Longtime local politician Herb Kirsh, who died this past week, was a fascinating figure whose life seemed to be filled with intriguing contrasts.
He and his family were the only Jews living in Clover, yet he managed to get elected to term after term in the state legislature by voters in a bastion of the Bible Belt.
He proudly carried the banner of the Democrat Party, yet consistently took positions, especially on fiscal matters, which ran contrary to most of his fellow Democrats.
He carried out the duties of his office, and did so wonderfully well, without any reliance whatsoever on modern technology.
Similarly, Herb showed a human, distinctly compassionate side which seems to me to be pretty well absent in today’s politicians.
Numerous times over the years I received handwritten notes from Herb, sometimes accompanied by a newspaper clipping, congratulating me for having won a writing award or some other professional recognition. I wasn’t one of his constituents, and certainly there was no potential for political or other advantage in such touches. That was just Herb, and I know that dozens of folks who read this column have been the recipients of similar selfless acts of kindness.
For anyone who cared about how taxpayer dollars were spent, or adhered to fiscal conservatism, it was impossible not to think highly of Herb. He read annual state budgets with a discerning eye, and immediately noticed any “pork,” questionable expenditures, or areas where he felt cost savings were possible.
It was through similar vigilance, as it applied to wildlife-related funds, that I first came to appreciate the qualities of the man. The first time we talked about state monies as they related to sportsmen, Herb immediately replied, “I’m not a fisherman or hunter and I don’t know anything about these sports.”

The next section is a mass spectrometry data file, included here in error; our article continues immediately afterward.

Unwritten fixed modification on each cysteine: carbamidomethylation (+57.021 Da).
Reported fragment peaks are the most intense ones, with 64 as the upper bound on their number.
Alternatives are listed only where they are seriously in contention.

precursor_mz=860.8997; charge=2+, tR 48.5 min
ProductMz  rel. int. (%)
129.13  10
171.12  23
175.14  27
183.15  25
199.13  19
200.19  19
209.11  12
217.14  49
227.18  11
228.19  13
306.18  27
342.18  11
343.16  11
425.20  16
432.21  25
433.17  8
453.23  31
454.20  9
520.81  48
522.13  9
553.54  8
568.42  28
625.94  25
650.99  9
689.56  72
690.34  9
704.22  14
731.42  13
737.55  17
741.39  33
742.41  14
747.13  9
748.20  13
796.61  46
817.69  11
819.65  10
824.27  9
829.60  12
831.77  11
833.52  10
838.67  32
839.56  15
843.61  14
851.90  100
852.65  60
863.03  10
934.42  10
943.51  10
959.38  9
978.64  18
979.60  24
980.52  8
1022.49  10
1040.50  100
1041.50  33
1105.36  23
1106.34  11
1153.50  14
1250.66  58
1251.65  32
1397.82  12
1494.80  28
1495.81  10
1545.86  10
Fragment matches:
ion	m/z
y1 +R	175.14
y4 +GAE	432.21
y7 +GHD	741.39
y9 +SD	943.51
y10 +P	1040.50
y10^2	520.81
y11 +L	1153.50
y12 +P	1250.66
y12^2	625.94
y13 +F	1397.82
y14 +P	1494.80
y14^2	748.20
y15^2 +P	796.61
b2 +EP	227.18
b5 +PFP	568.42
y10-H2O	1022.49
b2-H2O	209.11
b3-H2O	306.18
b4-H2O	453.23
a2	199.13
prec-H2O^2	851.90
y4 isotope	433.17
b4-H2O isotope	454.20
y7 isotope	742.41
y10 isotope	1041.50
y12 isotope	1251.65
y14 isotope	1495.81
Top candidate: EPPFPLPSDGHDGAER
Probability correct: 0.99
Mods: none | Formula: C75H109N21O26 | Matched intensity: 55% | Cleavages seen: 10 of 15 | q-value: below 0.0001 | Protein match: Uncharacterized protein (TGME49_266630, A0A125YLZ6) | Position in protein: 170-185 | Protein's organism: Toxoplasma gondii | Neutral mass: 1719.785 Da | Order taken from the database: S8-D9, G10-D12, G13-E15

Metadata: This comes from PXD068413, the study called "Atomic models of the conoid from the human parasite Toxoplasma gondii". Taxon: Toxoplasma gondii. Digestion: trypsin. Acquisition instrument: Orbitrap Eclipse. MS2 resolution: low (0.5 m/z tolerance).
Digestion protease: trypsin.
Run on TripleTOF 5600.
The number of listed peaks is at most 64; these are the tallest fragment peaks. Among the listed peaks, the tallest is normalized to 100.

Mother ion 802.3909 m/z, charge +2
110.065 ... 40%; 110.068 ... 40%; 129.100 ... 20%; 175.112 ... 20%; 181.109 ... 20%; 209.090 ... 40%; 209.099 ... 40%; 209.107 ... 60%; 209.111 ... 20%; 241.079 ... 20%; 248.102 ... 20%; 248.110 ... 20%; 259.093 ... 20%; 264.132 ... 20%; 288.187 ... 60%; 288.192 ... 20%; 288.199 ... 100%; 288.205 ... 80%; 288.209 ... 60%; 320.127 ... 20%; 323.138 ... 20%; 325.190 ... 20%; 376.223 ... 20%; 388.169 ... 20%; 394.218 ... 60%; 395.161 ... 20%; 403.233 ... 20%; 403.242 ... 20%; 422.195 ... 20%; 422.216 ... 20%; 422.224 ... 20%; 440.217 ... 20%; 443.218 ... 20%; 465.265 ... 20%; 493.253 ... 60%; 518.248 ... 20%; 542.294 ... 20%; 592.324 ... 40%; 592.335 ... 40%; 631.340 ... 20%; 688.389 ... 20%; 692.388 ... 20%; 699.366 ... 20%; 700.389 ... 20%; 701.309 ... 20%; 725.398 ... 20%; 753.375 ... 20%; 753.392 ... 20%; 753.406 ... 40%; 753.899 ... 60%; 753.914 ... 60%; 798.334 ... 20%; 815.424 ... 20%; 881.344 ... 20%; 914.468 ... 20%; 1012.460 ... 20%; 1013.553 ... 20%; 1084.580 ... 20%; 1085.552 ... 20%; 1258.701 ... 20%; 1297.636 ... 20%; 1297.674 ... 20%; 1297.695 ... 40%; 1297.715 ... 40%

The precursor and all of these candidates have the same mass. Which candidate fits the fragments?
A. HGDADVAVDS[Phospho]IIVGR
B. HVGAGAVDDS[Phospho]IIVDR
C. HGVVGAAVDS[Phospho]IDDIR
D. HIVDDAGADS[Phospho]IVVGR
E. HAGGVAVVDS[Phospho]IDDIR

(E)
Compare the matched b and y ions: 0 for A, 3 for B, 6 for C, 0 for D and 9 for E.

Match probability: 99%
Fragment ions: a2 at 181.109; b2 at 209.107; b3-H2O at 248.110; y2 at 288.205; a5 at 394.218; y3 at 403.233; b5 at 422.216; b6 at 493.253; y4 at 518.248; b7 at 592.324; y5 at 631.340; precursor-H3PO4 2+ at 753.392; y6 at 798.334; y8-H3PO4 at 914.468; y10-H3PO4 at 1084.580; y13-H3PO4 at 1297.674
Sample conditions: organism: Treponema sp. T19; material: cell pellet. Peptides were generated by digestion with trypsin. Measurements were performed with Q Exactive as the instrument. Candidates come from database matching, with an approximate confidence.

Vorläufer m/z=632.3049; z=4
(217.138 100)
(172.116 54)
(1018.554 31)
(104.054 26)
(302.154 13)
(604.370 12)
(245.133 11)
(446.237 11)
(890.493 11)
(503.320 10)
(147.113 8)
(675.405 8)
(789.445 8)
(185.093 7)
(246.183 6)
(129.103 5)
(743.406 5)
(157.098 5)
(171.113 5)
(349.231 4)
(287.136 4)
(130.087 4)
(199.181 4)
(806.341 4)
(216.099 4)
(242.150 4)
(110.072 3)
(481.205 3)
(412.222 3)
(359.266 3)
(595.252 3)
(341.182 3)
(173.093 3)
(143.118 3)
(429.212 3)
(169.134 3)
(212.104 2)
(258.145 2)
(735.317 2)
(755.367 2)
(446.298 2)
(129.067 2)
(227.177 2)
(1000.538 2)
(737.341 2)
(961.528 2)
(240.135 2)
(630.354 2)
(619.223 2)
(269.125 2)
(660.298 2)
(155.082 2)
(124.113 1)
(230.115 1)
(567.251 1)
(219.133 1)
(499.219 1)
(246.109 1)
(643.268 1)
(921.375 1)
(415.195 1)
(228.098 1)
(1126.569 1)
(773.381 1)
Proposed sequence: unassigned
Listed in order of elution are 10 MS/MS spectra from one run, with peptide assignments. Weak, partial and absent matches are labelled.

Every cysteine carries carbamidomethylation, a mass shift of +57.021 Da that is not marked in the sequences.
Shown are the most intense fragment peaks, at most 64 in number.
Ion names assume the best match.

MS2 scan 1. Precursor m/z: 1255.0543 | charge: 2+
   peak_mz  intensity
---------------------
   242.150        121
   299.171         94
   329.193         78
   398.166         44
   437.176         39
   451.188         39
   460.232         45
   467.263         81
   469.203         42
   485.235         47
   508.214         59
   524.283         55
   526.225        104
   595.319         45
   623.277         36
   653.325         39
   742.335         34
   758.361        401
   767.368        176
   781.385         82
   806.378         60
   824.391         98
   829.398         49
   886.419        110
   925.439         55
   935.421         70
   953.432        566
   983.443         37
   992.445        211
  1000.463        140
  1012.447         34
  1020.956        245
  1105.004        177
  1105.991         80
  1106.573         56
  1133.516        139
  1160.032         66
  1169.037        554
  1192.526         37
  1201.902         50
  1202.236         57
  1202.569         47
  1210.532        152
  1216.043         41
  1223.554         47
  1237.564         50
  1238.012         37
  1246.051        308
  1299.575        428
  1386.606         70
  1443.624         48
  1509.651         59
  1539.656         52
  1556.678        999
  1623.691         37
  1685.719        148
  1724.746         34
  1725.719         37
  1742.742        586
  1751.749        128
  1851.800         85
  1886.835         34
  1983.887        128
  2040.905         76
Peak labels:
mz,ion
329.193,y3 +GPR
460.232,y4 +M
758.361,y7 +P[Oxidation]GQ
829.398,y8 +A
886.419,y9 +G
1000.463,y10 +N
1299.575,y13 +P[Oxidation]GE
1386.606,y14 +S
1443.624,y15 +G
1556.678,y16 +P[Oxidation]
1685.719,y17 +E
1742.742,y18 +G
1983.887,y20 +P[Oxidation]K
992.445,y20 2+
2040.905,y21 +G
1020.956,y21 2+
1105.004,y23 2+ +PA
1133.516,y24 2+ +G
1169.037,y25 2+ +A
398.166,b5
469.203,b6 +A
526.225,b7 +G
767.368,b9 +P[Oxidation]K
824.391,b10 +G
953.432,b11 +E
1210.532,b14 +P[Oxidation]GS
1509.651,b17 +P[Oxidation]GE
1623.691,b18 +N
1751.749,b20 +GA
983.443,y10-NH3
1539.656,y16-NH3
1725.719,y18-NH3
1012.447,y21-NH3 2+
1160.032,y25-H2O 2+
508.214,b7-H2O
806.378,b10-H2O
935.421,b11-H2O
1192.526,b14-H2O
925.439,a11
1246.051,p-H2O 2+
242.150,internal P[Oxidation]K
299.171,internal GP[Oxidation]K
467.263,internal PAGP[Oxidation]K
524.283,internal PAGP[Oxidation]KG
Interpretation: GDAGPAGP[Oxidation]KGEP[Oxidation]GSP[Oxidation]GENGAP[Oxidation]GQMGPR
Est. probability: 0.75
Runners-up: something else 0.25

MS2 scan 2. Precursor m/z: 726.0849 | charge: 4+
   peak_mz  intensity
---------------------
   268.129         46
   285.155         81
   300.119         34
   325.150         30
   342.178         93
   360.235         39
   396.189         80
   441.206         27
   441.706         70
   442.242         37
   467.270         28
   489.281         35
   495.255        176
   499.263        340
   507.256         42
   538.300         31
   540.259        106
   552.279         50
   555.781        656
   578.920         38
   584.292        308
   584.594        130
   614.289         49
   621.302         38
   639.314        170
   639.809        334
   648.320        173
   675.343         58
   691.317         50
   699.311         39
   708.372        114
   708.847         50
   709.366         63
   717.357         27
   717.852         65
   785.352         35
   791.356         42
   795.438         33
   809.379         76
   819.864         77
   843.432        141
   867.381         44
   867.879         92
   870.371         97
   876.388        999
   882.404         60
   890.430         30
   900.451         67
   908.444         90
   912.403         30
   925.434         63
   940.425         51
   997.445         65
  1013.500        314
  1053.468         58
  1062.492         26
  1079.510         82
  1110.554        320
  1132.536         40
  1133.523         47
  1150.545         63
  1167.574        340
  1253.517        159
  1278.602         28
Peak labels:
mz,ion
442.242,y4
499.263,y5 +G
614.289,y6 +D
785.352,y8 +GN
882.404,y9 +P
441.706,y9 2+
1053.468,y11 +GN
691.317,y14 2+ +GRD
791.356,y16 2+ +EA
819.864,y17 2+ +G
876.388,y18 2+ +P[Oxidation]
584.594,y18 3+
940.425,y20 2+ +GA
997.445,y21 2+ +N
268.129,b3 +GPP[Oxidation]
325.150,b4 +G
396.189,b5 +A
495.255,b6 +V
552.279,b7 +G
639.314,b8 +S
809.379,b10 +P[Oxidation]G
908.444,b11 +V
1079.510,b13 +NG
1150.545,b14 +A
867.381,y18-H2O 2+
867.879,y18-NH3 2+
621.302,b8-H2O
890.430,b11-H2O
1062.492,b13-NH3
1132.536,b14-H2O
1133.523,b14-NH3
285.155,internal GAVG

I doubt if Herb ever wielded a fishing rod, and I would virtually guarantee he never hunted. Those considerations notwithstanding, over the last 30 years area sportsmen have had no finer friend than Herb Kirsh.
He was a firm believer in the phrase, variously applied to Mark Twain and Will Rogers, which states: “Buy land, they ain’t making any more of it.”
Herb was a visionary in that regard. He recognized that as population growth and urban sprawl continued apace in York County, places where residents could have access to public land for hunting and fishing would diminish.
He created a quasi-official group of concerned sportsmen to advise him on such matters. Much of their interaction revolved around land acquisition and expenditure of funds which were controlled by the local legislative delegation. This money came primarily from sales of out-of-state hunting and fishing licenses, and since York County borders North Carolina and shares Lake Wylie, the funds were appreciable.
The Wildlife Department (later renamed the Department of Natural Resources) consistently wanted a large portion of those funds for new equipment such as boats.
Herb would listen carefully to their requests, but his basic view was that they received appropriations elsewhere in the state budget and should live within their means.
He was much more amenable to spending money to acquire public land locally, especially if it could be done in partnership with other groups such as York County Forever and nonprofit conservation organizations. The two most important examples of this are the Draper Wildlife Management Area near McConnells and the Worth Mountain Wildlife Management Area in the western part of the county. Together they comprise more than 2,000 acres which offer not only a place to hunt and fish, but also appeal to birders, hikers and those interested in wildlife photography.
Although other groups were part of the acquisition process, Herb worked quietly behind the scenes, regularly consulting sportsmen he knew and had come to trust, to make these Wildlife Management Areas become reality.
In a richly deserved tribute, the Herb Kirsh Wildlife Conservation Area, part of the Draper tract, was dedicated and named for him in 2007.
His reaction was of a low key, “aw shucks” nature. Yet the honor was singularly appropriate as it recognized his tireless dedication and a staunch determination to do what he felt was best for York County’s citizens.
Herb’s efforts have already had tangible meaning to thousands of sportsmen and nature lovers – through youth dove shoots, fishing rodeos, draw hunts, or simply individuals wandering trails and open lands when hunting seasons are closed. So it will be for generations to come.
Every area sportsman and every person who loves and cherishes the good earth and the natural world should pause and tender a heartfelt “thank you” to Herb Kirsh. I will remember him with great fondness, and his legacy is an endearing and enduring one.